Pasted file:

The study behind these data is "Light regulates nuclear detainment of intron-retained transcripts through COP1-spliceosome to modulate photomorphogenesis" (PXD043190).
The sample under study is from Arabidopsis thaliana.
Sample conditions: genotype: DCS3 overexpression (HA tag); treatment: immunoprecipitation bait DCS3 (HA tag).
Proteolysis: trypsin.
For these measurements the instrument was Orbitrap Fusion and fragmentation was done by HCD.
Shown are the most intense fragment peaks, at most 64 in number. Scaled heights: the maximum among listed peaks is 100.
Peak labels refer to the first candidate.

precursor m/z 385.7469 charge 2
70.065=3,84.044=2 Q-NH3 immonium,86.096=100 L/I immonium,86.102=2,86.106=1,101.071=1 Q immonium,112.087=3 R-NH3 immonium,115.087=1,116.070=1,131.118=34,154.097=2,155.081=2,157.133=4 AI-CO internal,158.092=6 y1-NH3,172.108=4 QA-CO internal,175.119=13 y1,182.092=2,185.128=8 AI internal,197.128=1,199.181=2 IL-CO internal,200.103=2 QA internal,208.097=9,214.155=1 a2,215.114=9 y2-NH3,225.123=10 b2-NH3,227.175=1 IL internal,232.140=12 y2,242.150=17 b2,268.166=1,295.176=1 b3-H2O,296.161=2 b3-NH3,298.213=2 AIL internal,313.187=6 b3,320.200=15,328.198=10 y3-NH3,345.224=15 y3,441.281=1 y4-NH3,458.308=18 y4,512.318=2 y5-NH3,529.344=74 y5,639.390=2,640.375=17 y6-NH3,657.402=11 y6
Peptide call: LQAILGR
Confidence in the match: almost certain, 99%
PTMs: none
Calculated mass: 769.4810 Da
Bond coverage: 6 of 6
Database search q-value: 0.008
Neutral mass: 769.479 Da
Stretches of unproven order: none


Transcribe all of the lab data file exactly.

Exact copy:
The study behind these data is "Light regulates nuclear detainment of intron-retained transcripts through COP1-spliceosome to modulate photomorphogenesis" (PXD043190).
The sample under study is from Arabidopsis thaliana.
Sample conditions: genotype: DCS3 overexpression (HA tag); treatment: immunoprecipitation bait DCS3 (HA tag).
Proteolysis: trypsin.
For these measurements the instrument was Orbitrap Fusion and fragmentation was done by HCD.
Shown are the most intense fragment peaks, at most 64 in number. Scaled heights: the maximum among listed peaks is 100.
Peak labels refer to the first candidate.

precursor m/z 385.7469 charge 2
70.065=3,84.044=2 Q-NH3 immonium,86.096=100 L/I immonium,86.102=2,86.106=1,101.071=1 Q immonium,112.087=3 R-NH3 immonium,115.087=1,116.070=1,131.118=34,154.097=2,155.081=2,157.133=4 AI-CO internal,158.092=6 y1-NH3,172.108=4 QA-CO internal,175.119=13 y1,182.092=2,185.128=8 AI internal,197.128=1,199.181=2 IL-CO internal,200.103=2 QA internal,208.097=9,214.155=1 a2,215.114=9 y2-NH3,225.123=10 b2-NH3,227.175=1 IL internal,232.140=12 y2,242.150=17 b2,268.166=1,295.176=1 b3-H2O,296.161=2 b3-NH3,298.213=2 AIL internal,313.187=6 b3,320.200=15,328.198=10 y3-NH3,345.224=15 y3,441.281=1 y4-NH3,458.308=18 y4,512.318=2 y5-NH3,529.344=74 y5,639.390=2,640.375=17 y6-NH3,657.402=11 y6
Peptide call: LQAILGR
Confidence in the match: almost certain, 99%
PTMs: none
Calculated mass: 769.4810 Da
Bond coverage: 6 of 6
Database search q-value: 0.008
Neutral mass: 769.479 Da
Stretches of unproven order: none